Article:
-moz-border-radius:10px;
    }
    Last edited by codessential; 11-17-2013 at 11:10 PM.

  • #2
    Supreme Master coder! Old Pedant's Avatar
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    There are so many things wrong I don't know where to start.

    Just for starters, where did you find that valueOf method? acceptConsole.valueOf[i]

    It's not a standard method on a String instance in any system I have seen. If it's part of some library akin to jQuery, then where is the library?

    But then this code makes no sense, either:
    Code:
    clearOutput(); {
        document.getElementById("console").innerHTML = "";
    }
     output(params); {
        document.getElementById("console").innerHTML += params + "<br />";
    }
     updateInput(params); {
        userInput.value = params;
    }
    You have WRITTEN it to make it look like you are defining a set of functions. But nothing could be further from the truth.

    Your code is *ACTUALLY* doing this:
    Code:
    clearOutput();
    document.getElementById("console").innerHTML = "";
    output(params); 
    document.getElementById("console").innerHTML += params + "<br />";
    updateInput(params); 
    userInput.value = params;
    That is, you are *CALLING* the UNDEFINED FUNCTION clearOutput and *THEN* assigning "" to the innerHTML of "console", etc., etc.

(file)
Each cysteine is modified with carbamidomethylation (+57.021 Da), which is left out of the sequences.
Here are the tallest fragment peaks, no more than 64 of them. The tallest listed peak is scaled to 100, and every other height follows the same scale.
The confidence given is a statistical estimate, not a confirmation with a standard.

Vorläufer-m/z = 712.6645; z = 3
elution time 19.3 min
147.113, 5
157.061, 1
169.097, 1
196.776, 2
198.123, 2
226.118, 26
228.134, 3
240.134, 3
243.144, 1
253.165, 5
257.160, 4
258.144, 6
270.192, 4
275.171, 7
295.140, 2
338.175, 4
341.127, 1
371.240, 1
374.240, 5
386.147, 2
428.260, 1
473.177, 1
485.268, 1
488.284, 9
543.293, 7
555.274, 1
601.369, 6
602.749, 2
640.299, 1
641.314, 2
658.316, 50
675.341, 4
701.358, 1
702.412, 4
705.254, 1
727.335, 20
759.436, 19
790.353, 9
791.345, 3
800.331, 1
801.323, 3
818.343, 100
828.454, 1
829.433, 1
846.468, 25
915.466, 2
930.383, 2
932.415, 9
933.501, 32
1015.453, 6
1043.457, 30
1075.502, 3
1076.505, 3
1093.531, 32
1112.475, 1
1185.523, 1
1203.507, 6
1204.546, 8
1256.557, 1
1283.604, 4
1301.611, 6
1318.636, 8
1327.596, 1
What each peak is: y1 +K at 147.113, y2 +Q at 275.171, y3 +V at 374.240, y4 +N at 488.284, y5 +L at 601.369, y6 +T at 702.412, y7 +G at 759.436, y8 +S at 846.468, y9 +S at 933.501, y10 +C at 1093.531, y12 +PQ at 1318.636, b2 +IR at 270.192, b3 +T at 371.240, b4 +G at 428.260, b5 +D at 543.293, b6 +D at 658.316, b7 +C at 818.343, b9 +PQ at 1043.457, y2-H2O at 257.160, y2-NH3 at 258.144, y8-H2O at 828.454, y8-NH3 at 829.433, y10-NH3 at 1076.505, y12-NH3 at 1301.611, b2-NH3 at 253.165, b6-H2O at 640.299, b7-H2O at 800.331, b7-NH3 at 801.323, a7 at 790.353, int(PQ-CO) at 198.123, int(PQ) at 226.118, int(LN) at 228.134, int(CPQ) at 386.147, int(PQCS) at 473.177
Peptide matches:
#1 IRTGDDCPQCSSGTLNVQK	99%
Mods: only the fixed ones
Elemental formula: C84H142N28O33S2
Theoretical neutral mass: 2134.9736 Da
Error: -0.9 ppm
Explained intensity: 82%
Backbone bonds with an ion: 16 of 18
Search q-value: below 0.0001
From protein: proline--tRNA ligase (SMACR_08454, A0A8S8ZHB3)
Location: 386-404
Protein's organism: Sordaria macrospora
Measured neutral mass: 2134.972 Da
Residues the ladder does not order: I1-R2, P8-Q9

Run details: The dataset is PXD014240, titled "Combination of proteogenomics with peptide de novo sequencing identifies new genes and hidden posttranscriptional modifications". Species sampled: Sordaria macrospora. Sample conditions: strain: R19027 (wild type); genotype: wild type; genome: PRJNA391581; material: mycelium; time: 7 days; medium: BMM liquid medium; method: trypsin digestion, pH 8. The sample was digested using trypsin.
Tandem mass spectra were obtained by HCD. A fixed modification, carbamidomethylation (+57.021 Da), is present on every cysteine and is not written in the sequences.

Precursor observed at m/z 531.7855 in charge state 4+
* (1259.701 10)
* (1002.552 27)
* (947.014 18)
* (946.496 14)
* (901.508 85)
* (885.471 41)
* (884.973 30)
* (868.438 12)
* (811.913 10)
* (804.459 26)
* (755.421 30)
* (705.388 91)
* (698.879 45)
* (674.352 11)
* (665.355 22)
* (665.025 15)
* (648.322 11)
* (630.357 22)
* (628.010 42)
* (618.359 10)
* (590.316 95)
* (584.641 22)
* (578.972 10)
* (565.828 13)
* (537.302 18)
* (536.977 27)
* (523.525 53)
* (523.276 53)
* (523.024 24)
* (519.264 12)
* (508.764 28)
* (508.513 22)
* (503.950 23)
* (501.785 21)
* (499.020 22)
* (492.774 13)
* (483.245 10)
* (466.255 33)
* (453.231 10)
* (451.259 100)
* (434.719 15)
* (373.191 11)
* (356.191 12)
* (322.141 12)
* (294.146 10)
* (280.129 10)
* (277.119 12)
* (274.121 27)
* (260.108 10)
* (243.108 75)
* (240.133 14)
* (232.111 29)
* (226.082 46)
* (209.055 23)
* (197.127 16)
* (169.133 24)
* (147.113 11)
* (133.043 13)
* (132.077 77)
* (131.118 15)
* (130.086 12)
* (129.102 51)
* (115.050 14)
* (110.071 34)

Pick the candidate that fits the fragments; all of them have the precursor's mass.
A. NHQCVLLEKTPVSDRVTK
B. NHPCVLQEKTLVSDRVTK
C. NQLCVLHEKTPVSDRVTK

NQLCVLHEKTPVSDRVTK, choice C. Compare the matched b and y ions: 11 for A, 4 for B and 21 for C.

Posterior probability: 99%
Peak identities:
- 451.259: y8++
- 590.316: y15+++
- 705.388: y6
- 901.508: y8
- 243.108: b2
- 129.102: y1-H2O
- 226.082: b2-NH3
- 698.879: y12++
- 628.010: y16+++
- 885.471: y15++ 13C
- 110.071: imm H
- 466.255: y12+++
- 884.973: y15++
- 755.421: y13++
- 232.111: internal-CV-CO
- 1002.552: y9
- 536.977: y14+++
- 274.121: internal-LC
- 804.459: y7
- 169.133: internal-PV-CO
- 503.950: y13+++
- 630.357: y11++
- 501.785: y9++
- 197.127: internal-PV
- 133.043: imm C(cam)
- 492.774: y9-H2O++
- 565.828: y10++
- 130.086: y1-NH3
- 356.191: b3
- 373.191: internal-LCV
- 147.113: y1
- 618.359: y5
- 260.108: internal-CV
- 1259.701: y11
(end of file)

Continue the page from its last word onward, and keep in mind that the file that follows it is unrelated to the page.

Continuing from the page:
Quite honestly, it looks to me like you have taken a bunch of code and thrown it a the wall and hoped that some of it sticks. I'd be more than happy to be proven very very wrong, but at this point, at least, I can't make sense of any of that.
    An optimist sees the glass as half full.
    A pessimist sees the glass as half empty.
    A realist drinks it no matter how much there is.

  • #3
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    That's certainly not the case. In reference to my valueOf method. I didn't find it anywhere, I'm just trying to make it work and that is what my logic told me to try. I've been looking around a bit but I can't seem to find out how i can refer directly to the different values within my array.

    Code:
    var realOutput = document.getElementById("console").innerHTML,
        example = "hello",
        acceptConsole = ["char", "start", "attack", "info", "help"],
        userInput = document.getElementById("inputConsole"),
        i = 0;
    var indexConsole = {
        checkInput: function (input) {
            var check = acceptConsole.every(verifyInput(input));
            if (check !== "") {
                output(check);
            }
        }
    };
    
    function verifyInput(input) {
        if (input === acceptConsole.valueOf[i]) {
            return acceptConsole.valueOf[i];
        } else {
            i = i + 1;
        }
    };
    
    function clearOutput() {
        document.getElementById("console").innerHTML = "";
    };
    
    function output(params) {
        document.getElementById("console").innerHTML += params + "<br />";
    };
    Last edited by codessential; 11-18-2013 at 12:48 AM.

  • #4
    Regular Coder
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    Code: